In the initial section that introduces the essays of this book, the editors describe their dynamic approach of “transitions and transformations.” In the papers that follow, relationships and changes, the interactions of individual, family, and society through time and flux are highlighted. The chapters claim a connection with earlier anthropological collections that focus on diversity and creativity; at the same time, the articles purport to depart from “reductionistic uses of cultural diversity as points on a scatter-plot” (p 5) and argue for enhanced cross-disciplinary inquiry. Organized in sections titled, “Frameworks,” “Bodies,” “Spatiality and Temporality,” “Families,” and “Economies,” the chapters consider an important variety of issues and provide insights to extend the existing literature. An Afterword by Jennifer Cole that focuses on importance of including cross-generational analysis rounds out the volume.
“Frameworks” includes the introductory chapter by the editors that describes the approach of the book, places the volume in historical context of anthropological writings on age, highlights the importance of the “life course” approach to studies of age, and provides brief summaries of the chapters and their relationship to the unifying thread of the book. Following this introduction, Mary Catherine Bateson updates Erickson’s developmental stages with “Adulthood II,” a phase of life she characterizes as showcasing “active wisdom.” She considers the necessity of this stage in light of global aging and the expanded period of time of healthy aging so prevalent today in industrialized nations. Many of the chapters in this volume echo Ericksonian principles of development and psychological growth over time.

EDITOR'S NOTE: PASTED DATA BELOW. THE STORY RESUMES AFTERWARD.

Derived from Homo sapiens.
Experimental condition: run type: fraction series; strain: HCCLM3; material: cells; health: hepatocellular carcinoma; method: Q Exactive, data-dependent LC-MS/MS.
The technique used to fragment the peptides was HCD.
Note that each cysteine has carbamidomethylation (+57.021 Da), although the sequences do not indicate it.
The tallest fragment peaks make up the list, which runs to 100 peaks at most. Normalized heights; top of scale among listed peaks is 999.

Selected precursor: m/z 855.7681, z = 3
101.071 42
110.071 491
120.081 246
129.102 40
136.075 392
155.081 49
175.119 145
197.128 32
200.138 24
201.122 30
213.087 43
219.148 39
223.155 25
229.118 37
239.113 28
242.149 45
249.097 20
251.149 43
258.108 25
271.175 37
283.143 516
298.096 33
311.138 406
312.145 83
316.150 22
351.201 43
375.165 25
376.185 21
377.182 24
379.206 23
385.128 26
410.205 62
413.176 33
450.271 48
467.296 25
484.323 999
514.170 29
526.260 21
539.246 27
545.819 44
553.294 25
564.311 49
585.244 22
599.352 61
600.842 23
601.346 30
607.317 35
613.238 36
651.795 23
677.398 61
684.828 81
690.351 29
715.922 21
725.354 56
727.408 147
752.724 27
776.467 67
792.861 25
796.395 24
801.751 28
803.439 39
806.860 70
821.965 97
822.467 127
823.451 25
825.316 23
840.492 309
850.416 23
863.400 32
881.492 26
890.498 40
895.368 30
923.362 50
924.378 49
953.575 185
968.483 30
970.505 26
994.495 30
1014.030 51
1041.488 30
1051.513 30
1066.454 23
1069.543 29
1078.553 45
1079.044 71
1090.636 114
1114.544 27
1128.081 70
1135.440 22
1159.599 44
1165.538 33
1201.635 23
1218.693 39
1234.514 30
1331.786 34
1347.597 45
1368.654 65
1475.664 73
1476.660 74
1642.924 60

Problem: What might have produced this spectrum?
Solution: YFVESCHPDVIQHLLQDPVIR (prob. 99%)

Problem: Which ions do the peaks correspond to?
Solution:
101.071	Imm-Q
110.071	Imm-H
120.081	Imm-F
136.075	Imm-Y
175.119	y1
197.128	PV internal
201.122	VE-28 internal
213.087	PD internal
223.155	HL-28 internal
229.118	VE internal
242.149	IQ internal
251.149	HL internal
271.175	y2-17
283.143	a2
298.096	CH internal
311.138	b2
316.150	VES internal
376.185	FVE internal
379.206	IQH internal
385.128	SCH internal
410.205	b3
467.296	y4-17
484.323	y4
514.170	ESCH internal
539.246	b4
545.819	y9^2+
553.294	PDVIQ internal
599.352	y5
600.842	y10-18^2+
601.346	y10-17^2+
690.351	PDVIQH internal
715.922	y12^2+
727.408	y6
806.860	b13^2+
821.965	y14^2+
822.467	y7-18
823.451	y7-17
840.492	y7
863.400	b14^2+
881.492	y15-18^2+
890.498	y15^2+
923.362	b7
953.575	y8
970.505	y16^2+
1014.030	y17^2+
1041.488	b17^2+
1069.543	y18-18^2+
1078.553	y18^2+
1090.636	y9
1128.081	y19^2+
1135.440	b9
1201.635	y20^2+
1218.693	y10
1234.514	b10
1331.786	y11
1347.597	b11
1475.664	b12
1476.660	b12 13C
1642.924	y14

Section II contains chapters that explore the notion of “Bodies” by presenting varied and lively accounts of different subjects rooted in universal biological processes and situated in specific cultural contexts. These chapters examine how individuals cope with chronic pain at different ages in a clinic in the United States and use strategies to construct continuity challenged by the disruption to identify caused by pain (Lindsey Martin); how Chinese middle-aged women construct their experiences with menopause (gengnianqi) to explain and protest through “irritability” and “venting anger” their individual perspectives on growing older in a rapidly changing China (Jeanne Shea);  and how men both young and older describe reaction against and identification with traditional and changing notions of what it means to be masculine and Mexican in a rapidly modernizing Mexico (Emily Wentzell).
Section III, “Spatiality and Temporality,” explores the intersection of time and identity and notions of place in relation to individual aging. Jessica Robbins examines the intimate and intricate connection between the national and personal “moral ideal” of identity in Poland, how suffering in old age is entangled with victimization throughout Polish history, and the relationship between kin nearby and abroad.  Frances Norwood uses the Dutch window bridging the public and private spheres of life as a metaphor to showcase cultural notions and intense “euthanasia talk,” inspired by the rarely enacted legal choice to die. Jason Danely’s treatment of the temporal world of older Japanese notes individuals’ connections “involving mutual recognition with unseen spirits and invisible worlds that structure memories, aspirations, and emotions” (p109). Narratives of older Japanese individuals as well as various common phrases and sayings emphasize interdependence and exchange across time and place.